Saturday, October 25, 2008

Overhead Projector

McCain, in his ongoing campaign against government earmarks - $18 billion a year out of a $3 trillion budget - cites Obama's support for a $3 million earmark for an overhead projector. What's up with that? Well, it comes down to what you want to call things, and whether you think funding public education in science is wasteful spending.

This is what you and I would call an overhead projector. Depending on the model, it runs a few hundred dollars.

What Obama requested was money for a new star projector for the Adler Planetarium - kinda like this one:

Image Credit: Peter Maher, Alumni Relations, Wits University

A star projector is a multi-million dollar, multi-ton piece of precision optics and mechanics, combined with sophistocated and powerful computer hardware and other electronics. It is the device responsible for putting stars, planets, constellations, and other objects on the dome of a planetarium. The stars aren't just thrown willy-nilly, either, they are a nearly-exact representation of the night sky as one would see it at any time of night or day, at any location on the Earth. It should come as no surprise that I spent a fair bit of time at my local planetarium when I was growing up. There are a few thousand in the U.S. The Adler Planetarium in Chicago was the first in the western hemisphere, and remains one of the best in the world.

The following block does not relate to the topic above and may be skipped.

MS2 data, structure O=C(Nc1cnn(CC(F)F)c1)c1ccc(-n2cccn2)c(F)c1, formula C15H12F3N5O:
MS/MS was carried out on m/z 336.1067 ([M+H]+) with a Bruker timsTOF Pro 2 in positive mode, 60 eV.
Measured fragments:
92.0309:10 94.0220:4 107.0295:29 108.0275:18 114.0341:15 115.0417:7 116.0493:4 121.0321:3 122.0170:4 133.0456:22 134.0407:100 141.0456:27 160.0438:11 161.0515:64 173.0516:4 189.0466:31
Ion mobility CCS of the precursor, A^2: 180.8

The star projector they are looking to replace has been around for 40 years, and the whole request is part of a $10 million renovation that combines public and private money. Over half of the planetarium's visitors are from outside the state, so federal funding certainly seems warranted. Incidentally, the $3 million request wasn't passed, so the planetarium is still looking for money.

There are many others that have a lot to say on the subject. Here are some links:

The Adler Planetarium's own response (pdf).
Professor Astronomy blog
NPR Talk of the Nation Science Friday segment.
Discover Magazine Bad Astronomy Blog
Comment in the NYT from Professor of Astronomy Andrey Kravtsov.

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